I have a Bayesian version of a linear regression with 3 covariates. The model is given by \begin{align*} Y\sim N(\mu,\tau)\end{align*} \begin{align*} \mu=\alpha + \sum\beta_{i}x_{i}\end{align*}

where $Y=log(Y)$ and $\beta_{i}$ has the following flat priors

\begin{align*} \alpha \sim N(0,0.00001)\end{align*} \begin{align*} \beta_{1} \sim N(0,0.00001)\end{align*} \begin{align*} \beta_{2} \sim N(0,0.00001)\end{align*} \begin{align*} \beta_{3} \sim N(0,0.00001)\end{align*} \begin{align*}\tau \sim \Gamma(\alpha=0.001,\beta=0.001)\end{align*}

Hence if $\tau$ has a gamma distribution as prior and keeping in mind that $\frac{1}{\tau}$ = $\sigma^{2}$, $\sigma^{2}$ must have an inverse gamma distribution as prior.

1) How do I show that $\sigma^2$ has a inverse gamma distribution as a prior?

2) From the above, how do I derive the prior distribution of $log(\sigma^{2})$? (Essentially, this question is about using change of variable, it is not related to estimation. We have a random variable $\sigma^{2}$ which has an inverse gamma distribution and we want to find the density function of $log(\sigma^{2})$ which is a function of $\sigma^{2}$).

  • $\begingroup$ Are you sure it is OLS and not just a linear regression..? If yes, how do you use least squares in Bayesian approach? $\endgroup$ – Tim Jan 4 '15 at 22:30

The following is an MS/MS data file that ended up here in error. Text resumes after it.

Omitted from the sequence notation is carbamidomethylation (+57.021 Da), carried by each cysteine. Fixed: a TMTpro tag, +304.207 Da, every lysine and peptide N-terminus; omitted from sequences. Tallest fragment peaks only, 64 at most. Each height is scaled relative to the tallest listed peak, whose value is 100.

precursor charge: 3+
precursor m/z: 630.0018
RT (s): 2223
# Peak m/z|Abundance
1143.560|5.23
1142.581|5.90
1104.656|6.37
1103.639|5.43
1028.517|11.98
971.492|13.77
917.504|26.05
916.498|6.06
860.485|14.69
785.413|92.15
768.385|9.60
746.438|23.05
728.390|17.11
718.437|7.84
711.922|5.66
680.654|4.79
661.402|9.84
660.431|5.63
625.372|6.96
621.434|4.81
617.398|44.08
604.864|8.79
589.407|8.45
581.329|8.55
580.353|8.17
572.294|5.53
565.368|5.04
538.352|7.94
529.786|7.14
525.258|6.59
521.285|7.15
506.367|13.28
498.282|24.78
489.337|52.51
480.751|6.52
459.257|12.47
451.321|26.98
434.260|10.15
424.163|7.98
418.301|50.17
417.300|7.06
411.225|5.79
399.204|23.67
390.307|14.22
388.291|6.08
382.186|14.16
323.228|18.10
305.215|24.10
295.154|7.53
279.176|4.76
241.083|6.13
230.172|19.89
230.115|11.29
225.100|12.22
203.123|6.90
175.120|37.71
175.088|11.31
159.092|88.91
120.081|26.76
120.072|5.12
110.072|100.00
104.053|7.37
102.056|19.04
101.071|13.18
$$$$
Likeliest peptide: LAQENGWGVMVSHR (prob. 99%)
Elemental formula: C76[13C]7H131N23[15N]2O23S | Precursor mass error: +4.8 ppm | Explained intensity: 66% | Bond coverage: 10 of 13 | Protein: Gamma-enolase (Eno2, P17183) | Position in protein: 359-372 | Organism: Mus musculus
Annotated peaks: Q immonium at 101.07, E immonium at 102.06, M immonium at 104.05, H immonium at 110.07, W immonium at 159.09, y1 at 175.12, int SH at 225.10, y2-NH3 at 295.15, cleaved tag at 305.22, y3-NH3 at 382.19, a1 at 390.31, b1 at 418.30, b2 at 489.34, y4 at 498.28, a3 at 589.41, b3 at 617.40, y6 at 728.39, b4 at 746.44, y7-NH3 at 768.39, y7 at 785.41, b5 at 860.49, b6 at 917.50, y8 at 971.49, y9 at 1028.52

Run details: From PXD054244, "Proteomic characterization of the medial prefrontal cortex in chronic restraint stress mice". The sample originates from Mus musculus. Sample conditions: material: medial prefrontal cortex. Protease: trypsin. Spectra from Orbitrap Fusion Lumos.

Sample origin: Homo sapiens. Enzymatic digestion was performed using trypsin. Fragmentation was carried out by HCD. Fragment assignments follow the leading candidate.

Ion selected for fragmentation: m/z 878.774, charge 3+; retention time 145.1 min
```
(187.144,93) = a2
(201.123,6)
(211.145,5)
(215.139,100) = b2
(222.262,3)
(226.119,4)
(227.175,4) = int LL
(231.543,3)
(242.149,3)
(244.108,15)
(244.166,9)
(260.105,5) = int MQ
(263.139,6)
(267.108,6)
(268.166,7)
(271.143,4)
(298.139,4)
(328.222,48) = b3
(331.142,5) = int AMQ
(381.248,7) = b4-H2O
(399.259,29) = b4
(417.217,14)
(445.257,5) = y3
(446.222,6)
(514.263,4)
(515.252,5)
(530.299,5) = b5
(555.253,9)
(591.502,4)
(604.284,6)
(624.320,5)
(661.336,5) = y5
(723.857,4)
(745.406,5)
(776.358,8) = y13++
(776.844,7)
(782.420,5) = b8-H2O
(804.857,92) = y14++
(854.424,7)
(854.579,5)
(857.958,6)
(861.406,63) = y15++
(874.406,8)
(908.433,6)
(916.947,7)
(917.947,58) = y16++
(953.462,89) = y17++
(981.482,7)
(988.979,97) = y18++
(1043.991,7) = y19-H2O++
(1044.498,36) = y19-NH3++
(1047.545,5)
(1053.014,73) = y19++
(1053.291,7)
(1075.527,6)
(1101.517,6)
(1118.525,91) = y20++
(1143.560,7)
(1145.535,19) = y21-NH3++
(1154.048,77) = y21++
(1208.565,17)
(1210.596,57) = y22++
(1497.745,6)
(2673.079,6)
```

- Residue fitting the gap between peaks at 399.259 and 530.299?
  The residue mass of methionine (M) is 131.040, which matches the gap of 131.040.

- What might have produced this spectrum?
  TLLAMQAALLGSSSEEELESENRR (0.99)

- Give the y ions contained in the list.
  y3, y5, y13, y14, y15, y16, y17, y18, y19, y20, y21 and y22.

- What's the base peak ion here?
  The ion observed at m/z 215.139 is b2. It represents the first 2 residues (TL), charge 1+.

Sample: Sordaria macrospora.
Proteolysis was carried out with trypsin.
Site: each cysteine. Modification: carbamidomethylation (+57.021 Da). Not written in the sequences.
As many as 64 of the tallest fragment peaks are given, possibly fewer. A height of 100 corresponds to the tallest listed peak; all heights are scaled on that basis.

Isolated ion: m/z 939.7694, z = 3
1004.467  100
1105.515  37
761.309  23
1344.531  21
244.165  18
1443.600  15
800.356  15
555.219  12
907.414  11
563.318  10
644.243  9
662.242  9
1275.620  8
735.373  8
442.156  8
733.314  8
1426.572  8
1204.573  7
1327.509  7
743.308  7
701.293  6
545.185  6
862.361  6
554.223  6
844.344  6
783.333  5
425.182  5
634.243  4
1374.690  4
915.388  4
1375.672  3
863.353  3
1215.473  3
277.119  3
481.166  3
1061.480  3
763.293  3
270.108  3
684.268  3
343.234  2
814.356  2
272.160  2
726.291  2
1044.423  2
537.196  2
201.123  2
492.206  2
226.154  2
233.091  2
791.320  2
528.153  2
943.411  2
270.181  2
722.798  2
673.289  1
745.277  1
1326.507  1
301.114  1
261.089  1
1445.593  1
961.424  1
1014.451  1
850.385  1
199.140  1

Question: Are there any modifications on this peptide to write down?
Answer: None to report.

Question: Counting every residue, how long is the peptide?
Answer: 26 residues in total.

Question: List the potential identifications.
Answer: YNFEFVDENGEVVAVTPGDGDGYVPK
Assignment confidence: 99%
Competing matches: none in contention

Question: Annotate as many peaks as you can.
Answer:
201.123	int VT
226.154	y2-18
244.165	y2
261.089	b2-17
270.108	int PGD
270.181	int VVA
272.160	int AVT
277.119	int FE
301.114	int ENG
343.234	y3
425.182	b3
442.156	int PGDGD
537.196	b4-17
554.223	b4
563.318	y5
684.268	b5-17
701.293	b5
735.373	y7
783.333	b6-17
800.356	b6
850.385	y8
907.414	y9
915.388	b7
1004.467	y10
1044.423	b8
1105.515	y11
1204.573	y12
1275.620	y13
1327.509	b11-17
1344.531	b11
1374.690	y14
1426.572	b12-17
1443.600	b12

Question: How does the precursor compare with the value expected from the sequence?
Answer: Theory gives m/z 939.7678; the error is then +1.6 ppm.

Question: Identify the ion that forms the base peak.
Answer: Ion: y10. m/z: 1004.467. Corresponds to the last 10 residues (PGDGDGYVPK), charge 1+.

• $\begingroup$ I have edited the post to specify linear regression. Thanks $\endgroup$ – user13441344 Jan 4 '15 at 22:47
  • $\begingroup$ Ok, however after re-reading your question I don't understand the questions. What do you mean by "showing" the model? In you description you also don't describe the $log(\sigma^2)$ so it is not clear. How do you want to estimate the model? Also consider that the priors you use may not be the best ones for this case (e.g. Gelman, 2006). $\endgroup$ – Tim Jan 5 '15 at 7:29
  • $\begingroup$ Ok, I edited the question to specify that i want to show that $\sigma^{2}$ has inverse Gamma distribution. This is a derivation question. Since the response is logged, the $log(\sigma^{2})$ comes into play I think. $\endgroup$ – user13441344 Jan 5 '15 at 10:56
  • $\begingroup$ You are assuming that $\sigma^2$ has an inverse-Gamma distribution, so what do you mean by "showing" ? $\endgroup$ – Stéphane Laurent Jan 5 '15 at 11:08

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